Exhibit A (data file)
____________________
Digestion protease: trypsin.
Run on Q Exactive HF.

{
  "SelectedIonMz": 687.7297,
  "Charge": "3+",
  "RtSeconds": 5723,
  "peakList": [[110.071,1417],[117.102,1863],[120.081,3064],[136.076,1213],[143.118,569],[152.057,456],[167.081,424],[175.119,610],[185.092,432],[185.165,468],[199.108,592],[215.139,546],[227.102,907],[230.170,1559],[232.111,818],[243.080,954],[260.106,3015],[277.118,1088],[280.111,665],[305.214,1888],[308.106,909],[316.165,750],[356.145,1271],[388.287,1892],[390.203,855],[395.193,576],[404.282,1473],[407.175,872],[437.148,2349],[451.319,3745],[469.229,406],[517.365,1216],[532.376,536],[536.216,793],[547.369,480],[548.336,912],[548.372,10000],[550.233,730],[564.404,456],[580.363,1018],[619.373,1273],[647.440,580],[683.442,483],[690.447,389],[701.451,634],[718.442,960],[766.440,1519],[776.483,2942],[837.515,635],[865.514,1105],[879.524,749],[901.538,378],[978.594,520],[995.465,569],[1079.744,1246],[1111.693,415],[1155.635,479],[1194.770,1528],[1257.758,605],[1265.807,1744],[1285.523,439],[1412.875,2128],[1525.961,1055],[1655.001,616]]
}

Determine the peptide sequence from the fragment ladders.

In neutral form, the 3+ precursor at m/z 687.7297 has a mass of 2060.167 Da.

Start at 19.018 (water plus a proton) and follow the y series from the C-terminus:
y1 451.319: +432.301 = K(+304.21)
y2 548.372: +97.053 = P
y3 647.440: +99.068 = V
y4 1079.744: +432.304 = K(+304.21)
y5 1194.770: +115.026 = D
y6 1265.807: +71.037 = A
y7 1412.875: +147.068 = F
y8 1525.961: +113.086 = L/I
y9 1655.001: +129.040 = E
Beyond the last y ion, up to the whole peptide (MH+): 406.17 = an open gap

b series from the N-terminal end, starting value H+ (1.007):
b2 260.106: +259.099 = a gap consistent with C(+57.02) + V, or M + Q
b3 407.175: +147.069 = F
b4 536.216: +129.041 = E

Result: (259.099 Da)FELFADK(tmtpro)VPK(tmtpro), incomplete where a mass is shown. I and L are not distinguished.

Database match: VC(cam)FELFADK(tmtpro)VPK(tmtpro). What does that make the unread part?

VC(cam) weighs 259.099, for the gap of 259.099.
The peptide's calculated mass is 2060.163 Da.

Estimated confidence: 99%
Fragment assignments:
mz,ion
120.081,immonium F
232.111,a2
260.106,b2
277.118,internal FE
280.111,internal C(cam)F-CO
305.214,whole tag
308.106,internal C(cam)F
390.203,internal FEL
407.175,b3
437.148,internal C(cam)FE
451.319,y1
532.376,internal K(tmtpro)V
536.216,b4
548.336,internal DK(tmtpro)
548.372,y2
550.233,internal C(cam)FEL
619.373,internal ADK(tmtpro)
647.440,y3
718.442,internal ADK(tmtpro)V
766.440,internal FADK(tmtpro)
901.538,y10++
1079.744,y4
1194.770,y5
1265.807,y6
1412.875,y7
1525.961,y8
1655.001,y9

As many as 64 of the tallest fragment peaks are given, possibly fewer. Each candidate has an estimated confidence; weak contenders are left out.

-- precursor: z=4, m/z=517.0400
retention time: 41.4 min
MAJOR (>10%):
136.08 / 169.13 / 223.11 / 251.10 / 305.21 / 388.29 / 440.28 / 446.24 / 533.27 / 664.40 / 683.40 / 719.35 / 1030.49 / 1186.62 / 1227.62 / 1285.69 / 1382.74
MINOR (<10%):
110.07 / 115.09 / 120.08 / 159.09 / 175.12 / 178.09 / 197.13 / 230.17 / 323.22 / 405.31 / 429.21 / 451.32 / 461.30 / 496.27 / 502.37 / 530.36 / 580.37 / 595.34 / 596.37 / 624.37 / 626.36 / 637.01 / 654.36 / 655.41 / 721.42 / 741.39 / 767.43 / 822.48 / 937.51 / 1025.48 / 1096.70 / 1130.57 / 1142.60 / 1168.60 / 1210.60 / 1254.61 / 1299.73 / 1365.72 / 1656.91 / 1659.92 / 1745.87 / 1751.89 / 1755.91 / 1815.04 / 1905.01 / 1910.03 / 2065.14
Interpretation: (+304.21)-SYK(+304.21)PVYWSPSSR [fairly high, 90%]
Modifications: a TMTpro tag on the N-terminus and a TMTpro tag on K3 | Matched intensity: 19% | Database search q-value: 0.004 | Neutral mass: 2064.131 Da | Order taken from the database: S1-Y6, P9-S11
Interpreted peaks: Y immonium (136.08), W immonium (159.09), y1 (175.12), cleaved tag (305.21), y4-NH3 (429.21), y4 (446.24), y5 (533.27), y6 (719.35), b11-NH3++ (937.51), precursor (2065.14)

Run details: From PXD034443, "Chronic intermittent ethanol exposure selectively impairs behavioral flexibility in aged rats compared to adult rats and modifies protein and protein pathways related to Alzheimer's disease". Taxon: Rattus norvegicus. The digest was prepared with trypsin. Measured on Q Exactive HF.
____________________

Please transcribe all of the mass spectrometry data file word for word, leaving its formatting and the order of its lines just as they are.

Digestion protease: trypsin.
Run on Q Exactive HF.

{
  "SelectedIonMz": 687.7297,
  "Charge": "3+",
  "RtSeconds": 5723,
  "peakList": [[110.071,1417],[117.102,1863],[120.081,3064],[136.076,1213],[143.118,569],[152.057,456],[167.081,424],[175.119,610],[185.092,432],[185.165,468],[199.108,592],[215.139,546],[227.102,907],[230.170,1559],[232.111,818],[243.080,954],[260.106,3015],[277.118,1088],[280.111,665],[305.214,1888],[308.106,909],[316.165,750],[356.145,1271],[388.287,1892],[390.203,855],[395.193,576],[404.282,1473],[407.175,872],[437.148,2349],[451.319,3745],[469.229,406],[517.365,1216],[532.376,536],[536.216,793],[547.369,480],[548.336,912],[548.372,10000],[550.233,730],[564.404,456],[580.363,1018],[619.373,1273],[647.440,580],[683.442,483],[690.447,389],[701.451,634],[718.442,960],[766.440,1519],[776.483,2942],[837.515,635],[865.514,1105],[879.524,749],[901.538,378],[978.594,520],[995.465,569],[1079.744,1246],[1111.693,415],[1155.635,479],[1194.770,1528],[1257.758,605],[1265.807,1744],[1285.523,439],[1412.875,2128],[1525.961,1055],[1655.001,616]]
}

Determine the peptide sequence from the fragment ladders.

In neutral form, the 3+ precursor at m/z 687.7297 has a mass of 2060.167 Da.

Start at 19.018 (water plus a proton) and follow the y series from the C-terminus:
y1 451.319: +432.301 = K(+304.21)
y2 548.372: +97.053 = P
y3 647.440: +99.068 = V
y4 1079.744: +432.304 = K(+304.21)
y5 1194.770: +115.026 = D
y6 1265.807: +71.037 = A
y7 1412.875: +147.068 = F
y8 1525.961: +113.086 = L/I
y9 1655.001: +129.040 = E
Beyond the last y ion, up to the whole peptide (MH+): 406.17 = an open gap

b series from the N-terminal end, starting value H+ (1.007):
b2 260.106: +259.099 = a gap consistent with C(+57.02) + V, or M + Q
b3 407.175: +147.069 = F
b4 536.216: +129.041 = E

Result: (259.099 Da)FELFADK(tmtpro)VPK(tmtpro), incomplete where a mass is shown. I and L are not distinguished.

Database match: VC(cam)FELFADK(tmtpro)VPK(tmtpro). What does that make the unread part?

VC(cam) weighs 259.099, for the gap of 259.099.
The peptide's calculated mass is 2060.163 Da.

Estimated confidence: 99%
Fragment assignments:
mz,ion
120.081,immonium F
232.111,a2
260.106,b2
277.118,internal FE
280.111,internal C(cam)F-CO
305.214,whole tag
308.106,internal C(cam)F
390.203,internal FEL
407.175,b3
437.148,internal C(cam)FE
451.319,y1
532.376,internal K(tmtpro)V
536.216,b4
548.336,internal DK(tmtpro)
548.372,y2
550.233,internal C(cam)FEL
619.373,internal ADK(tmtpro)
647.440,y3
718.442,internal ADK(tmtpro)V
766.440,internal FADK(tmtpro)
901.538,y10++
1079.744,y4
1194.770,y5
1265.807,y6
1412.875,y7
1525.961,y8
1655.001,y9

As many as 64 of the tallest fragment peaks are given, possibly fewer. Each candidate has an estimated confidence; weak contenders are left out.

-- precursor: z=4, m/z=517.0400
retention time: 41.4 min
MAJOR (>10%):
136.08 / 169.13 / 223.11 / 251.10 / 305.21 / 388.29 / 440.28 / 446.24 / 533.27 / 664.40 / 683.40 / 719.35 / 1030.49 / 1186.62 / 1227.62 / 1285.69 / 1382.74
MINOR (<10%):
110.07 / 115.09 / 120.08 / 159.09 / 175.12 / 178.09 / 197.13 / 230.17 / 323.22 / 405.31 / 429.21 / 451.32 / 461.30 / 496.27 / 502.37 / 530.36 / 580.37 / 595.34 / 596.37 / 624.37 / 626.36 / 637.01 / 654.36 / 655.41 / 721.42 / 741.39 / 767.43 / 822.48 / 937.51 / 1025.48 / 1096.70 / 1130.57 / 1142.60 / 1168.60 / 1210.60 / 1254.61 / 1299.73 / 1365.72 / 1656.91 / 1659.92 / 1745.87 / 1751.89 / 1755.91 / 1815.04 / 1905.01 / 1910.03 / 2065.14
Interpretation: (+304.21)-SYK(+304.21)PVYWSPSSR [fairly high, 90%]
Modifications: a TMTpro tag on the N-terminus and a TMTpro tag on K3 | Matched intensity: 19% | Database search q-value: 0.004 | Neutral mass: 2064.131 Da | Order taken from the database: S1-Y6, P9-S11
Interpreted peaks: Y immonium (136.08), W immonium (159.09), y1 (175.12), cleaved tag (305.21), y4-NH3 (429.21), y4 (446.24), y5 (533.27), y6 (719.35), b11-NH3++ (937.51), precursor (2065.14)

Run details: From PXD034443, "Chronic intermittent ethanol exposure selectively impairs behavioral flexibility in aged rats compared to adult rats and modifies protein and protein pathways related to Alzheimer's disease". Taxon: Rattus norvegicus. The digest was prepared with trypsin. Measured on Q Exactive HF.